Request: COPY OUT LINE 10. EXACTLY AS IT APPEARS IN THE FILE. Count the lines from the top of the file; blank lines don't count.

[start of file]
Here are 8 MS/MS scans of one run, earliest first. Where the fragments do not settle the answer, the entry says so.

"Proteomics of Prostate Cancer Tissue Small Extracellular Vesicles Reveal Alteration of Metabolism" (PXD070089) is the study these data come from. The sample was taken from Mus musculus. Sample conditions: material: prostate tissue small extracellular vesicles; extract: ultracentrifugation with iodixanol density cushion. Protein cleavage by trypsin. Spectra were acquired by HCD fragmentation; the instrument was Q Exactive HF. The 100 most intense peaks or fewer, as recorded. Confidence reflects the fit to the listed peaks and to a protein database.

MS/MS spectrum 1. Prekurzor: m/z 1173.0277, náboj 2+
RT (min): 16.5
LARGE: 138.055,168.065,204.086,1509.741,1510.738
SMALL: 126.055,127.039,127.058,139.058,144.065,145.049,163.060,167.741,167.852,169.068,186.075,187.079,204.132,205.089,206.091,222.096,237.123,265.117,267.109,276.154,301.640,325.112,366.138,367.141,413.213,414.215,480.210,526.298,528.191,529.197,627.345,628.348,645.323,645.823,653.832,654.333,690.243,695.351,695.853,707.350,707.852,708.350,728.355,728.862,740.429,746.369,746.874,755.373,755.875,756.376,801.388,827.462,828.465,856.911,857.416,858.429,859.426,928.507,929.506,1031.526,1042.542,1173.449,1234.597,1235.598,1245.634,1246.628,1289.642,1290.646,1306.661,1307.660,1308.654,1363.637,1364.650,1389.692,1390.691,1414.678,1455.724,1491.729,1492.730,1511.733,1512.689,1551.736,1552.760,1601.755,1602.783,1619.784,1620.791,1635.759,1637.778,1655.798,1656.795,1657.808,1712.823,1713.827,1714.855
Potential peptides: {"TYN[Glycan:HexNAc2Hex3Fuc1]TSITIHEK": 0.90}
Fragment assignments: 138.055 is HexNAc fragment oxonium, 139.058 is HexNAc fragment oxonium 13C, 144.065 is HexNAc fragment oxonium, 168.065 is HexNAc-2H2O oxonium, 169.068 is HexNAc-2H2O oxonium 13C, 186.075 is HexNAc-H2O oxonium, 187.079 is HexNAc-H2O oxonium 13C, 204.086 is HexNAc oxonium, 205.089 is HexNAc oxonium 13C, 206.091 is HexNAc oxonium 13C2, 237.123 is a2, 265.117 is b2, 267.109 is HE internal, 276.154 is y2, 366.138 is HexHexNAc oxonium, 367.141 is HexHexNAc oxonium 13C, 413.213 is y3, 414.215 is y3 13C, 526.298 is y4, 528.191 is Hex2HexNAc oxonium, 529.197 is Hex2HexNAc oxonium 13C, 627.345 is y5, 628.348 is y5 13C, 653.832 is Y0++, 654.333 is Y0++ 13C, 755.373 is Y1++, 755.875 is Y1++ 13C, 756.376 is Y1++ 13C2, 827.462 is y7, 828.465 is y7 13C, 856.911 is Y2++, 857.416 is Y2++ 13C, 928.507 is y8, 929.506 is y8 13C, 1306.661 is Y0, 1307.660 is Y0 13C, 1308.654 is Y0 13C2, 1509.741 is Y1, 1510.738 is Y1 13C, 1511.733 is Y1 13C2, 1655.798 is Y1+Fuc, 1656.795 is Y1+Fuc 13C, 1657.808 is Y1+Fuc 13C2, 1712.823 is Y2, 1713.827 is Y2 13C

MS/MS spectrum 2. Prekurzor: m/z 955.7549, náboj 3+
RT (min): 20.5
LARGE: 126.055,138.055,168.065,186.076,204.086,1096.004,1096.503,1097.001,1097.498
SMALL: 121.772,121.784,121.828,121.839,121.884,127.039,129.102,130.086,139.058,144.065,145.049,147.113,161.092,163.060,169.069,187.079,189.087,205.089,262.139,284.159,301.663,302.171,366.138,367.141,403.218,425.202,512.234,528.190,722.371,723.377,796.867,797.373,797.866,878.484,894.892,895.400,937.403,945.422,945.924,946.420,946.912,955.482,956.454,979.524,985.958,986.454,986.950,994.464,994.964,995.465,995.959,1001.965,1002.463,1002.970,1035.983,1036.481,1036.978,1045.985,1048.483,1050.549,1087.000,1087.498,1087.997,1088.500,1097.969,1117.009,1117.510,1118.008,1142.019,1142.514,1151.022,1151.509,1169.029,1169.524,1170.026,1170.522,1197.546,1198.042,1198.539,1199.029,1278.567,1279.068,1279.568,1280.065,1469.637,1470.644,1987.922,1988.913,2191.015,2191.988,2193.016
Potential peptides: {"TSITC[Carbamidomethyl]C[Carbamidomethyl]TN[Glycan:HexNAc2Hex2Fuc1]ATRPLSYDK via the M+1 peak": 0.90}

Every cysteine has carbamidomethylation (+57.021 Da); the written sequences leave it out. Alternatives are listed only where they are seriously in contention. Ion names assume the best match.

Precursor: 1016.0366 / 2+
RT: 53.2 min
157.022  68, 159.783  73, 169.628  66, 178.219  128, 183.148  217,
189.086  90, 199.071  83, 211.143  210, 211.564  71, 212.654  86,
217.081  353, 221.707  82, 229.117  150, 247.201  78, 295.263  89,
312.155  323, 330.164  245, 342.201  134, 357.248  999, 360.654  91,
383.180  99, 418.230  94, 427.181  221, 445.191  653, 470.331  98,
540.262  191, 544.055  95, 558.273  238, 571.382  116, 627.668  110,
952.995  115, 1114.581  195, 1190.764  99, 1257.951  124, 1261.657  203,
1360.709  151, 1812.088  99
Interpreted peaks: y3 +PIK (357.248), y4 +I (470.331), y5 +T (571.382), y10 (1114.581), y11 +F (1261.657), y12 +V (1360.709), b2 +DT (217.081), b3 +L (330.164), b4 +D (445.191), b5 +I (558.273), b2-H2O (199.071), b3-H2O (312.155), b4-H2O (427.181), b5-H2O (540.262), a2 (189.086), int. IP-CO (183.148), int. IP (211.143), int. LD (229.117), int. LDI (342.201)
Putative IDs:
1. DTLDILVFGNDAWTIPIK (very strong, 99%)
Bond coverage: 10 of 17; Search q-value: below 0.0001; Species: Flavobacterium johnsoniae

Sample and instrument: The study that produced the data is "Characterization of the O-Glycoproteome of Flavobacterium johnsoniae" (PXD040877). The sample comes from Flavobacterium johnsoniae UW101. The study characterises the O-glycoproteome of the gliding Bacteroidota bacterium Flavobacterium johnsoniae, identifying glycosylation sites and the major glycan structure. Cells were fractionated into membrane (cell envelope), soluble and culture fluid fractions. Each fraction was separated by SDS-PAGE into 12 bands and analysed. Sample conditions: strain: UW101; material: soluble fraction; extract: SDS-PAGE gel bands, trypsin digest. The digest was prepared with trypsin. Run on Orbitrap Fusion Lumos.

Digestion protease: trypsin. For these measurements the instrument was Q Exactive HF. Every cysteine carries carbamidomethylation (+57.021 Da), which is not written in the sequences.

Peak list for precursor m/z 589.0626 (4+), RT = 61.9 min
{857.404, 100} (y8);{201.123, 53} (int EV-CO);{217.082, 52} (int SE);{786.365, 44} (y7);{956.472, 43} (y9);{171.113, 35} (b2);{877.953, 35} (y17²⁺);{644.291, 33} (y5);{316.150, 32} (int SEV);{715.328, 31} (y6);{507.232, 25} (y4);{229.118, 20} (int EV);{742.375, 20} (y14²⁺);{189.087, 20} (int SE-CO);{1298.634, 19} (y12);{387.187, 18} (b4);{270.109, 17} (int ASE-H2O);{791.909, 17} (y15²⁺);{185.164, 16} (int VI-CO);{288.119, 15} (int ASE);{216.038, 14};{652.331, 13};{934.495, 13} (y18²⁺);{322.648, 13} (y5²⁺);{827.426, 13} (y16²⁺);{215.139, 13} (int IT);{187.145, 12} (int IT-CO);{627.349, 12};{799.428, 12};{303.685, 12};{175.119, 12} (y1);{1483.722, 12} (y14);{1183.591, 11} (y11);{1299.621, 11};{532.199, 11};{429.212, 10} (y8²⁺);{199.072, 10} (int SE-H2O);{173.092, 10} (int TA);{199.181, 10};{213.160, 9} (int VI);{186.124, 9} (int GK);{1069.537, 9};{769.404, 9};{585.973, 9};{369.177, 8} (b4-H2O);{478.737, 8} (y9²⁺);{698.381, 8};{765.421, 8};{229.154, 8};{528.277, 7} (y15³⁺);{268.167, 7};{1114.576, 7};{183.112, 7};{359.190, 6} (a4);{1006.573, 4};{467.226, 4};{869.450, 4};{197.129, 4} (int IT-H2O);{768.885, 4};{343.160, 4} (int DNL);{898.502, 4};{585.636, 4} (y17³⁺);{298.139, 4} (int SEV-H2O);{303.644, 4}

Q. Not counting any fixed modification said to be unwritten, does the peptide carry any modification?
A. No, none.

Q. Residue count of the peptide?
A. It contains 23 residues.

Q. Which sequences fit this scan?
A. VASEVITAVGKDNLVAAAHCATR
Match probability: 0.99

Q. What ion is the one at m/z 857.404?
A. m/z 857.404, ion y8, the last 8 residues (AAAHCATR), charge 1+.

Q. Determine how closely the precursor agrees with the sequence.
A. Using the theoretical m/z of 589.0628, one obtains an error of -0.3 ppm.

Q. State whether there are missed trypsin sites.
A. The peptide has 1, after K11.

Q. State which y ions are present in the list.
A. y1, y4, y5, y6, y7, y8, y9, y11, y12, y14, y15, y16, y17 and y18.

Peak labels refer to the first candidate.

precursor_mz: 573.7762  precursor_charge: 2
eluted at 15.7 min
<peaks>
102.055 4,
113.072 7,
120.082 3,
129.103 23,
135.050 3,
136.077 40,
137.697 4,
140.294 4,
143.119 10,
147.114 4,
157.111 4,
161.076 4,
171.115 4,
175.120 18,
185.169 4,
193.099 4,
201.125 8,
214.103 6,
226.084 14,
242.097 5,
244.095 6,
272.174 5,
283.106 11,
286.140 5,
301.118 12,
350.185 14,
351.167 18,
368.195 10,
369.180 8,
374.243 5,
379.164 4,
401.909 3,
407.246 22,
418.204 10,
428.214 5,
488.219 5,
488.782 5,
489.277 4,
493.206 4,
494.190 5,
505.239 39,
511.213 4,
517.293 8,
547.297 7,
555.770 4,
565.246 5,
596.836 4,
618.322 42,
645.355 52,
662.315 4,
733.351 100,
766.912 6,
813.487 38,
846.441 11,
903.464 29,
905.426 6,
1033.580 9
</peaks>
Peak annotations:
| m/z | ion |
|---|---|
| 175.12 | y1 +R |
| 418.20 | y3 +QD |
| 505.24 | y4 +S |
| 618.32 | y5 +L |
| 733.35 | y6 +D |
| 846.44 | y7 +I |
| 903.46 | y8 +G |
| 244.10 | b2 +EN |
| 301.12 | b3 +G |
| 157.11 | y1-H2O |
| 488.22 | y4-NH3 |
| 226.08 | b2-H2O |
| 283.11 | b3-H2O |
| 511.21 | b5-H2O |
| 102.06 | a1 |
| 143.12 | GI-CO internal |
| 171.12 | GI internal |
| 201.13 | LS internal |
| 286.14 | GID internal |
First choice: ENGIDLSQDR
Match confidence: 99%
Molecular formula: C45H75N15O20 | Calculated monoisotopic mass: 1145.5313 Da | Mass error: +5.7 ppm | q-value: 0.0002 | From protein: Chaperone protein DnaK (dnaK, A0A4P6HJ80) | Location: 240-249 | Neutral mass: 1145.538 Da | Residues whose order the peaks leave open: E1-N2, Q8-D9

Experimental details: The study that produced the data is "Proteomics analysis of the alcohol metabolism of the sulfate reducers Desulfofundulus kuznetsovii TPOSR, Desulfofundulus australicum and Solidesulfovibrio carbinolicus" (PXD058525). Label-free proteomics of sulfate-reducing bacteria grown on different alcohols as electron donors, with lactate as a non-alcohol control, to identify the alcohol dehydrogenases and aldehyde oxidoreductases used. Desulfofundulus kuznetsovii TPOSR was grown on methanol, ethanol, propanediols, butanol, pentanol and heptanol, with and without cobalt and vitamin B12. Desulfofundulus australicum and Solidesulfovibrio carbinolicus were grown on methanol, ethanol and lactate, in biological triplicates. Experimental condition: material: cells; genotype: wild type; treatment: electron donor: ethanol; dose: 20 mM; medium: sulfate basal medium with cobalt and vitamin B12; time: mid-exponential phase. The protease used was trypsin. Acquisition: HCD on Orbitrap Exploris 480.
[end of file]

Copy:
RT (min): 20.5